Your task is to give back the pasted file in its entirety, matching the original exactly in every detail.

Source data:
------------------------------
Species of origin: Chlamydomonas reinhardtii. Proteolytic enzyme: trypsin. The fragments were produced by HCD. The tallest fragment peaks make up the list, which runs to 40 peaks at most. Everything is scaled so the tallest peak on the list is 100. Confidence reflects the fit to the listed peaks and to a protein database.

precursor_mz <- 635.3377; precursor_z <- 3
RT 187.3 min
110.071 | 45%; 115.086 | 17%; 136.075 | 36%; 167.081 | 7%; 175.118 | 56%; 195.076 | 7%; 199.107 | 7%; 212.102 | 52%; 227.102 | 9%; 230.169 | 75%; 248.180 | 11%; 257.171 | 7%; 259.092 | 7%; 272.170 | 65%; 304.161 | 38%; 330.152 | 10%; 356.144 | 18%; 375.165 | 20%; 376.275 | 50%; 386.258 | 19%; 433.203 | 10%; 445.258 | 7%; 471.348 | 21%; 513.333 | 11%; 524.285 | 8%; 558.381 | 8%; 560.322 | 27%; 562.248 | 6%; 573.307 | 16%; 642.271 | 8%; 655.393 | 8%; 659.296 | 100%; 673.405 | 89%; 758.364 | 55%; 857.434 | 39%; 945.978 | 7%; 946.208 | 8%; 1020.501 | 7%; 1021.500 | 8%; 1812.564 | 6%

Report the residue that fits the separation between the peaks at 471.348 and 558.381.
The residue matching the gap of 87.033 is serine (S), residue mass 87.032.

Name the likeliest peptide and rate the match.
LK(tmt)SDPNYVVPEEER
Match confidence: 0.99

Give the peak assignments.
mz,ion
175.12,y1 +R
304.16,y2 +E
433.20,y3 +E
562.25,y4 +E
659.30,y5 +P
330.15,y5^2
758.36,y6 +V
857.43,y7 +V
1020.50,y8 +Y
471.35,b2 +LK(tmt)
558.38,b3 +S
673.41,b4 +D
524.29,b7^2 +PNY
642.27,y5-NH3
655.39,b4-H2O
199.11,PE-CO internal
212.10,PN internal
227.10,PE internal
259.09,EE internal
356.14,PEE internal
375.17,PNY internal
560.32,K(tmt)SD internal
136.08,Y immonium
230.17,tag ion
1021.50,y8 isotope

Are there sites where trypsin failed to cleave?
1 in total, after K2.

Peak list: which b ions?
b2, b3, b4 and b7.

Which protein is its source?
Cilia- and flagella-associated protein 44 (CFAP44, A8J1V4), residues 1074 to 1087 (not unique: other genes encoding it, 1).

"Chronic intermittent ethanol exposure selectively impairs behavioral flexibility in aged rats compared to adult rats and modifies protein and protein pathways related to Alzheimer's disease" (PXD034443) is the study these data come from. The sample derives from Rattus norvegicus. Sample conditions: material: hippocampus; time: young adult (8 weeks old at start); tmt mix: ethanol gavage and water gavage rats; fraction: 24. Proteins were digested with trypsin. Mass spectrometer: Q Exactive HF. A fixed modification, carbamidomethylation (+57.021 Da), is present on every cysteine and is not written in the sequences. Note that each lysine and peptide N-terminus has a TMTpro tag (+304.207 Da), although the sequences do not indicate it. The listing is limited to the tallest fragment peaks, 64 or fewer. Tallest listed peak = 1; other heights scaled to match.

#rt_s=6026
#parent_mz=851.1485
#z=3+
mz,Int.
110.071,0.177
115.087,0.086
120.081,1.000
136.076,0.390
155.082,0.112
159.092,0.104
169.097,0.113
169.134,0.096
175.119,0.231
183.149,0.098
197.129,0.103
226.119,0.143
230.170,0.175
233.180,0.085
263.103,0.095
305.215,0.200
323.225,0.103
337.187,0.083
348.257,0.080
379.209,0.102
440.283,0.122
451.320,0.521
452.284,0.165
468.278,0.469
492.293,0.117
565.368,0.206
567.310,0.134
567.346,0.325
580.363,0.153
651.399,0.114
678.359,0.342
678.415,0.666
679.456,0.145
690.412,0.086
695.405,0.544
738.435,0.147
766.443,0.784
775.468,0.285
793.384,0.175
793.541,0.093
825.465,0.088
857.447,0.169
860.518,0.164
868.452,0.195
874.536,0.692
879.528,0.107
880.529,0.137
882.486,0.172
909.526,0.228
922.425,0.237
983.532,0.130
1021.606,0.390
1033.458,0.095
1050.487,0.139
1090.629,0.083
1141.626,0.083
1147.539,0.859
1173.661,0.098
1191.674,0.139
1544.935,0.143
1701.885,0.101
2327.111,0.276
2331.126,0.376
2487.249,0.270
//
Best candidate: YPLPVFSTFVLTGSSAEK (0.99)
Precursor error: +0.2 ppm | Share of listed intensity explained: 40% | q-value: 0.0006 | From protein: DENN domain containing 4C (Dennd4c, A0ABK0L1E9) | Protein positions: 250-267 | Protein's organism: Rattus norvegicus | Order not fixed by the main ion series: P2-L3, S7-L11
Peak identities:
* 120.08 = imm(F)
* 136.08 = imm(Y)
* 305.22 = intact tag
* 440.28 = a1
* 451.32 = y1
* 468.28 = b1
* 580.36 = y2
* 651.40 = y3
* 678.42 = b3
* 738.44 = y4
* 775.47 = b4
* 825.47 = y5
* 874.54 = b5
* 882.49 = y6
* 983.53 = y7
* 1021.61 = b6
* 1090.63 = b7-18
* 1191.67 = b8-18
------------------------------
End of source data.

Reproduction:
Species of origin: Chlamydomonas reinhardtii. Proteolytic enzyme: trypsin. The fragments were produced by HCD. The tallest fragment peaks make up the list, which runs to 40 peaks at most. Everything is scaled so the tallest peak on the list is 100. Confidence reflects the fit to the listed peaks and to a protein database.

precursor_mz <- 635.3377; precursor_z <- 3
RT 187.3 min
110.071 | 45%; 115.086 | 17%; 136.075 | 36%; 167.081 | 7%; 175.118 | 56%; 195.076 | 7%; 199.107 | 7%; 212.102 | 52%; 227.102 | 9%; 230.169 | 75%; 248.180 | 11%; 257.171 | 7%; 259.092 | 7%; 272.170 | 65%; 304.161 | 38%; 330.152 | 10%; 356.144 | 18%; 375.165 | 20%; 376.275 | 50%; 386.258 | 19%; 433.203 | 10%; 445.258 | 7%; 471.348 | 21%; 513.333 | 11%; 524.285 | 8%; 558.381 | 8%; 560.322 | 27%; 562.248 | 6%; 573.307 | 16%; 642.271 | 8%; 655.393 | 8%; 659.296 | 100%; 673.405 | 89%; 758.364 | 55%; 857.434 | 39%; 945.978 | 7%; 946.208 | 8%; 1020.501 | 7%; 1021.500 | 8%; 1812.564 | 6%

Report the residue that fits the separation between the peaks at 471.348 and 558.381.
The residue matching the gap of 87.033 is serine (S), residue mass 87.032.

Name the likeliest peptide and rate the match.
LK(tmt)SDPNYVVPEEER
Match confidence: 0.99

Give the peak assignments.
mz,ion
175.12,y1 +R
304.16,y2 +E
433.20,y3 +E
562.25,y4 +E
659.30,y5 +P
330.15,y5^2
758.36,y6 +V
857.43,y7 +V
1020.50,y8 +Y
471.35,b2 +LK(tmt)
558.38,b3 +S
673.41,b4 +D
524.29,b7^2 +PNY
642.27,y5-NH3
655.39,b4-H2O
199.11,PE-CO internal
212.10,PN internal
227.10,PE internal
259.09,EE internal
356.14,PEE internal
375.17,PNY internal
560.32,K(tmt)SD internal
136.08,Y immonium
230.17,tag ion
1021.50,y8 isotope

Are there sites where trypsin failed to cleave?
1 in total, after K2.

Peak list: which b ions?
b2, b3, b4 and b7.

Which protein is its source?
Cilia- and flagella-associated protein 44 (CFAP44, A8J1V4), residues 1074 to 1087 (not unique: other genes encoding it, 1).

"Chronic intermittent ethanol exposure selectively impairs behavioral flexibility in aged rats compared to adult rats and modifies protein and protein pathways related to Alzheimer's disease" (PXD034443) is the study these data come from. The sample derives from Rattus norvegicus. Sample conditions: material: hippocampus; time: young adult (8 weeks old at start); tmt mix: ethanol gavage and water gavage rats; fraction: 24. Proteins were digested with trypsin. Mass spectrometer: Q Exactive HF. A fixed modification, carbamidomethylation (+57.021 Da), is present on every cysteine and is not written in the sequences. Note that each lysine and peptide N-terminus has a TMTpro tag (+304.207 Da), although the sequences do not indicate it. The listing is limited to the tallest fragment peaks, 64 or fewer. Tallest listed peak = 1; other heights scaled to match.

#rt_s=6026
#parent_mz=851.1485
#z=3+
mz,Int.
110.071,0.177
115.087,0.086
120.081,1.000
136.076,0.390
155.082,0.112
159.092,0.104
169.097,0.113
169.134,0.096
175.119,0.231
183.149,0.098
197.129,0.103
226.119,0.143
230.170,0.175
233.180,0.085
263.103,0.095
305.215,0.200
323.225,0.103
337.187,0.083
348.257,0.080
379.209,0.102
440.283,0.122
451.320,0.521
452.284,0.165
468.278,0.469
492.293,0.117
565.368,0.206
567.310,0.134
567.346,0.325
580.363,0.153
651.399,0.114
678.359,0.342
678.415,0.666
679.456,0.145
690.412,0.086
695.405,0.544
738.435,0.147
766.443,0.784
775.468,0.285
793.384,0.175
793.541,0.093
825.465,0.088
857.447,0.169
860.518,0.164
868.452,0.195
874.536,0.692
879.528,0.107
880.529,0.137
882.486,0.172
909.526,0.228
922.425,0.237
983.532,0.130
1021.606,0.390
1033.458,0.095
1050.487,0.139
1090.629,0.083
1141.626,0.083
1147.539,0.859
1173.661,0.098
1191.674,0.139
1544.935,0.143
1701.885,0.101
2327.111,0.276
2331.126,0.376
2487.249,0.270
//
Best candidate: YPLPVFSTFVLTGSSAEK (0.99)
Precursor error: +0.2 ppm | Share of listed intensity explained: 40% | q-value: 0.0006 | From protein: DENN domain containing 4C (Dennd4c, A0ABK0L1E9) | Protein positions: 250-267 | Protein's organism: Rattus norvegicus | Order not fixed by the main ion series: P2-L3, S7-L11
Peak identities:
* 120.08 = imm(F)
* 136.08 = imm(Y)
* 305.22 = intact tag
* 440.28 = a1
* 451.32 = y1
* 468.28 = b1
* 580.36 = y2
* 651.40 = y3
* 678.42 = b3
* 738.44 = y4
* 775.47 = b4
* 825.47 = y5
* 874.54 = b5
* 882.49 = y6
* 983.53 = y7
* 1021.61 = b6
* 1090.63 = b7-18
* 1191.67 = b8-18